Govt. goes ahead with ‘privileged imports’ despite growing crisis

Treasury flooded with applications for duty free cars


By Shamindra Ferdinando

In spite vowing to curb vehicle imports to save foreign exchange and tackle congestion on roads, the government was going ahead of issuing of vehicle permits on concessionary terms to politicians, public servants and professionals, informed sources told The Island.

Asked how many would benefit from the UPFA move, well informed sources said that the Treasury had received thousands of applications so far this year and was in the process of approving them. They were responding to our Thursday’s lead story captioned, "‘Privileged imports’ not affected by duty increases," in the wake of the recent sharp increase of duties on the import of three wheelers, motor cycles and reconditioned vehicles.

The Treasury continued to receive more applications, the sources said.

Beneficiaries included executive level personnel holding administrative, managerial and professional posts in public service or public enterprises to import vehicle or acquire locally assembled vehicles.

The Treasury circular relating to these tax concessions came into operation on Dec. 15, 2010. Many professionals, including doctors, security forces officers, engineers and architects, too, are eligible for the scheme.

Private sector sources alleged that the government was making an attempt to deceive the public, while allowing more ‘privileged imports’ at the expense of the national economy.

The Opposition remained silent on the issue of ‘privileged imports’, though being critical of the latest tax hike affecting ordinary imports, sources alleged.

An irate private sector executive said that the parliament should take up the issue as part of cohesive strategy to cut down on public sector waste and expenditure. The balance of payment was too big issue just to be tackled by restricting the imports of three wheelers, motor cycles and et al, he said.

The source expressed concerned that international lending agencies had failed to pressure the government to make a genuine effort to control widening trade deficit.

 Faced with a growing crisis over balance of payment, the government imposed tax increases of between 60 to 125 percent from the earlier 51 to 100 percent on motor cycles, three wheeler and diesel and petrol hybrid cars.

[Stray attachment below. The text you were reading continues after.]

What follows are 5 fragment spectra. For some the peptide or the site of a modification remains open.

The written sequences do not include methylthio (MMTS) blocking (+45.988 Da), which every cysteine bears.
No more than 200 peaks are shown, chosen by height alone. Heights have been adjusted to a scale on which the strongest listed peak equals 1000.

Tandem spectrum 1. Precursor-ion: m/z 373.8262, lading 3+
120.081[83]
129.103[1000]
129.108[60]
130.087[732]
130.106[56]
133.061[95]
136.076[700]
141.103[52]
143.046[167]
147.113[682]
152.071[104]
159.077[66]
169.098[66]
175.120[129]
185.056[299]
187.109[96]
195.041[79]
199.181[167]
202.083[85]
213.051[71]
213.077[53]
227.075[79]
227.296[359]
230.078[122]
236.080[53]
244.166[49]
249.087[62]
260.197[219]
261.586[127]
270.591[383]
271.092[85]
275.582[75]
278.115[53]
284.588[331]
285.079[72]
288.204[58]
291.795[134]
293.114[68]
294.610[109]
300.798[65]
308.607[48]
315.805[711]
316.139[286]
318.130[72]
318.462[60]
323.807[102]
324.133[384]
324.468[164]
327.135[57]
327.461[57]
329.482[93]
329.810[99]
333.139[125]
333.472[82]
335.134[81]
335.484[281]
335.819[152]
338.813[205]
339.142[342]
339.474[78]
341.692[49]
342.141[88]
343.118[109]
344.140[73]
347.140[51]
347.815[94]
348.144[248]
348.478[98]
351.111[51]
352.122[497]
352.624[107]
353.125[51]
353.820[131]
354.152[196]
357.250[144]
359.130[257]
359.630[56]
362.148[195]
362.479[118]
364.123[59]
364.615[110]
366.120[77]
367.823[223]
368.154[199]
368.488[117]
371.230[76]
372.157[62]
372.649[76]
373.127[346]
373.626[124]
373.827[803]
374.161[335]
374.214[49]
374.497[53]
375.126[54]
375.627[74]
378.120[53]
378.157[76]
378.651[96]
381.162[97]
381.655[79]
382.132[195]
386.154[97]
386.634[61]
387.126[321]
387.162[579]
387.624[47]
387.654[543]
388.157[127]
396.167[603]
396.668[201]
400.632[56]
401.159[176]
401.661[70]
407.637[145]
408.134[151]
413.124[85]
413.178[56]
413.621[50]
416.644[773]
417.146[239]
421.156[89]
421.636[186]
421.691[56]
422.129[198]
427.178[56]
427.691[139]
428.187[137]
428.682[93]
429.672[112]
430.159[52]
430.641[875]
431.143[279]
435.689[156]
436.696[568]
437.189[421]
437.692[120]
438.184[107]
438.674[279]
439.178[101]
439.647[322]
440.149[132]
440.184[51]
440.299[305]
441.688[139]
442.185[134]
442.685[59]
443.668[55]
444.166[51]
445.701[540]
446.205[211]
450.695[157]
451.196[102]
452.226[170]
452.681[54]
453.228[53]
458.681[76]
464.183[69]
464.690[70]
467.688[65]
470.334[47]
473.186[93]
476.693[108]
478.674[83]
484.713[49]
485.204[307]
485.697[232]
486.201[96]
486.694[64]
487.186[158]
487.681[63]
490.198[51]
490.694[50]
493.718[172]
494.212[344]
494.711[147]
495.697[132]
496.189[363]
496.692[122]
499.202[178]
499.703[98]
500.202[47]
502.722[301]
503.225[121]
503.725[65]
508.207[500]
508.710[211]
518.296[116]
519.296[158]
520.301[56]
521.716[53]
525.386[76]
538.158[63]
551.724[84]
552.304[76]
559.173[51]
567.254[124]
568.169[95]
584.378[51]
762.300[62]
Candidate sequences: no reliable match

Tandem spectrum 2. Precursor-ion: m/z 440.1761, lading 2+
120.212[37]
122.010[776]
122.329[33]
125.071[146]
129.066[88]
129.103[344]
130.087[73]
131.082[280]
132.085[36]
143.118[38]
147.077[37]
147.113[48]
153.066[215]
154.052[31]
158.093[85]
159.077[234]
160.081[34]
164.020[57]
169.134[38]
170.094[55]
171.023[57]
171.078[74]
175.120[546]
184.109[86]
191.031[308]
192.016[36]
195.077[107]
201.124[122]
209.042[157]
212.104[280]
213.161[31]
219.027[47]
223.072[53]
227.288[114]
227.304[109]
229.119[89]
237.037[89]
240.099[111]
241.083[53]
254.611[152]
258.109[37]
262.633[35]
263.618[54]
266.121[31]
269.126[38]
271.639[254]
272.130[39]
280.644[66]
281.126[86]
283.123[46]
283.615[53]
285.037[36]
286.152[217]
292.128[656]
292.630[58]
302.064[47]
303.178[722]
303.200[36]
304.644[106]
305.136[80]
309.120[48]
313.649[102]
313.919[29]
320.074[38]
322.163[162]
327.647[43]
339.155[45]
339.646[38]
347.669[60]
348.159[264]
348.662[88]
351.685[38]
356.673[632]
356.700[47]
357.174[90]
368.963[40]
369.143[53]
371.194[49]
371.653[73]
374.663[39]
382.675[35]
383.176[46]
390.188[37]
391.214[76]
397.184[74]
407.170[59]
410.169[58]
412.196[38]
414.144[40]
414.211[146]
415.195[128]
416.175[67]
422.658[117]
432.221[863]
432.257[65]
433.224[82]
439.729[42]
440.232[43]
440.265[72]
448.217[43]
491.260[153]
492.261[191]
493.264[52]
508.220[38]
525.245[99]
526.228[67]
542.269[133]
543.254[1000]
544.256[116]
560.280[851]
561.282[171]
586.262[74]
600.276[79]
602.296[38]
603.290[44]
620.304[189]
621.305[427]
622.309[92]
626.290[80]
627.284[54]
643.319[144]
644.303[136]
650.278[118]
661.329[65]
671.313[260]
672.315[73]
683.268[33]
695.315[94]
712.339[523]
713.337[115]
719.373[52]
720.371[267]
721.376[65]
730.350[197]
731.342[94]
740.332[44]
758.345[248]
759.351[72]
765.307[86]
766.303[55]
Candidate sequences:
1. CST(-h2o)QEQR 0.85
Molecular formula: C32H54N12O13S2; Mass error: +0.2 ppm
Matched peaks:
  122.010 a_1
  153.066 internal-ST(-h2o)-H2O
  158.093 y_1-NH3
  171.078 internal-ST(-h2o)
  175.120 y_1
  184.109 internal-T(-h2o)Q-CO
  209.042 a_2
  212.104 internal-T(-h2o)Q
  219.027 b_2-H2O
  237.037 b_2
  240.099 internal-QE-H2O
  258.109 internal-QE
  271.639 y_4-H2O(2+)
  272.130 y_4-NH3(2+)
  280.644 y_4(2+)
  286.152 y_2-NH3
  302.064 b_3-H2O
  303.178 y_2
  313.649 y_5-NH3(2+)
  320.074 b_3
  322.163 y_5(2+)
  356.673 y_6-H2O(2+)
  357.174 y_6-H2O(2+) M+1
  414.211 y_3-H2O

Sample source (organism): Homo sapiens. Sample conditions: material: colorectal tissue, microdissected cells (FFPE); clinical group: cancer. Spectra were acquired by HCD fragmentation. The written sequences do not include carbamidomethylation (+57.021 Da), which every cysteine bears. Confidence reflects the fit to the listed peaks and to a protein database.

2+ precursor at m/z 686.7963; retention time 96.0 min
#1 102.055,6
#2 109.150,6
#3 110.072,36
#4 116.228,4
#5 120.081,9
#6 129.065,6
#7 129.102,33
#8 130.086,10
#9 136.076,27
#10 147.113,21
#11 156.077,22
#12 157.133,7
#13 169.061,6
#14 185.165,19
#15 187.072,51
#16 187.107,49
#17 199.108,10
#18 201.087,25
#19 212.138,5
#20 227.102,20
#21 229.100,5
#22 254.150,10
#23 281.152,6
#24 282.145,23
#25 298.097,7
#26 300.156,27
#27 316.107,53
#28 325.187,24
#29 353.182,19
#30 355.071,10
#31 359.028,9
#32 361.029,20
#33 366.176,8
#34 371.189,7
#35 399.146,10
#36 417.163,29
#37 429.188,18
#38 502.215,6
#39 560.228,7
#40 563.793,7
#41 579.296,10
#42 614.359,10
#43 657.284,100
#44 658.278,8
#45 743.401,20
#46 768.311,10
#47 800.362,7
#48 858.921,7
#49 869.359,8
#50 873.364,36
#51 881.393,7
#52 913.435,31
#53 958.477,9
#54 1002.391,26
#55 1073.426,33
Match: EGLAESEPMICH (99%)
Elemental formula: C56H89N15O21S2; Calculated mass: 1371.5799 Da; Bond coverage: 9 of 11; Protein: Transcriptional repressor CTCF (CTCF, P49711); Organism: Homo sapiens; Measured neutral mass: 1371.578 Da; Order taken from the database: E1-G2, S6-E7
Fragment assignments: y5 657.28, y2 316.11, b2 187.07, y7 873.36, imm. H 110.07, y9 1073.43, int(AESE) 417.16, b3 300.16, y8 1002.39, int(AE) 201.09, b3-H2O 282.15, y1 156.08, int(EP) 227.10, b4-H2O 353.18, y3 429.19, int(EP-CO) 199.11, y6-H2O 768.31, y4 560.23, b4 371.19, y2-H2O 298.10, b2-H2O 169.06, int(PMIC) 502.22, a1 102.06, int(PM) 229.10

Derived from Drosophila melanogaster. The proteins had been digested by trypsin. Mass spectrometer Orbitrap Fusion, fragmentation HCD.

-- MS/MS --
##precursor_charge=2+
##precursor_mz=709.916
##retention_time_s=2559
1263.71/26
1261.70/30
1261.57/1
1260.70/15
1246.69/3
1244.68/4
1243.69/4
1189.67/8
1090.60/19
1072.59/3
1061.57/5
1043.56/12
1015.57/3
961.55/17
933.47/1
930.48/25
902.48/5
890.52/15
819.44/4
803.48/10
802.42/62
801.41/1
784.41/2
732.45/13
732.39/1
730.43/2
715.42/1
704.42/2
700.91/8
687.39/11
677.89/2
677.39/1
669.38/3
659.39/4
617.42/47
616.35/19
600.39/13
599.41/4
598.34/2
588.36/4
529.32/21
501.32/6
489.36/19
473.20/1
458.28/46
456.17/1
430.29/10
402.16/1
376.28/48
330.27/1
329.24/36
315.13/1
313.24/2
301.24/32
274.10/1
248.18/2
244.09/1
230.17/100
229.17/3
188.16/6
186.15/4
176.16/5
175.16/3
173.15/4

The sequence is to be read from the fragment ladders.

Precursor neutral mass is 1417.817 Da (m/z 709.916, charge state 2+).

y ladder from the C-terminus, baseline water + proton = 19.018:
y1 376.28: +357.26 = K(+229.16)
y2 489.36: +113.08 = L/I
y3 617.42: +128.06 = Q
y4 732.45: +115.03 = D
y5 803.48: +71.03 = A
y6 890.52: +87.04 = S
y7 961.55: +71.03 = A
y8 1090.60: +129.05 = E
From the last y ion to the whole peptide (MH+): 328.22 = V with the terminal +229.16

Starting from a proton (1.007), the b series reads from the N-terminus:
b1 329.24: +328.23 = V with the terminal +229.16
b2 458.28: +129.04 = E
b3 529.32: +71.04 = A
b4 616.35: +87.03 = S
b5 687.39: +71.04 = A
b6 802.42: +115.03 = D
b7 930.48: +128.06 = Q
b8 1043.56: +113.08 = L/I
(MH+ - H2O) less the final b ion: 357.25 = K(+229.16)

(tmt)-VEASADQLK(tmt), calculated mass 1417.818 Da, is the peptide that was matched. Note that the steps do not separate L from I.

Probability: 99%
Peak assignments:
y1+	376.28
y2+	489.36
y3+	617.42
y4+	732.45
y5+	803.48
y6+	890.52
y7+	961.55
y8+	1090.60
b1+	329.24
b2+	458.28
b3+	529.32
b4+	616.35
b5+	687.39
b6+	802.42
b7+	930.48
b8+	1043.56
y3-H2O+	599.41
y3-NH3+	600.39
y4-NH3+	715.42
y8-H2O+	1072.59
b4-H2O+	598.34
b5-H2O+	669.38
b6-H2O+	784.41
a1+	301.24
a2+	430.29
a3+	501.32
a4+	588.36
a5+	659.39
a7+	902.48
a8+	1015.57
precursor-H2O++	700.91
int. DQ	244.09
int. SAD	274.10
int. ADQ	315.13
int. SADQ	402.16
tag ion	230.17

Tax revision was made in the wake of Treasury Chief Dr. P. B. Jayasundera issuing a series of guidelines to the public sector to curb expenditure with the focus on curbing the country’s staggering oil import bill.

 Sources said that the government was unlikely to suspend ‘privileged imports’ for the time being, though recently taken measures to curtail trade gap weren’t adequate to address the contentious issue of balance of payment crisis.

Apart from parliamentarians, the UPFA had included members of Provincial Councils and heads of Local Government authorities, too, in the list of those authorized to import vehicles on concessionary terms, sources said.

 Asked whether the vehicles imported under various concessionary terms could be identified to prevent misuse of duty free permits, sources said that earlier duty free vehicles had ‘P’ on their registration plates in red, though the government did away with that practice.

That had allowed those acquiring duty free vehicles, including politicians to sell them before using them for periods stipulated by the Treasury. Sources pointed out that none of them, including many politicians, had been punished as those supposed to implement the law, too, engage in malpractices.

 The government had adopted four specific measures to curtail the rapidly growing trade deficit, limit fuel consumption and increase revenue. These comprised depreciation of exchange rate, increase in interest rates, upward revision of fuel and electricity prices and increase in import duty.

 Speaking on the condition of anonymity, officials indicated that further measures would be necessary to curtain the trade gap. They asserted that during the 2008 economic crisis, the government had imposed measures tougher than the present tax increases. They agreed that curbs on overseas travel, too, would be necessary, to control outflow of foreign exchange.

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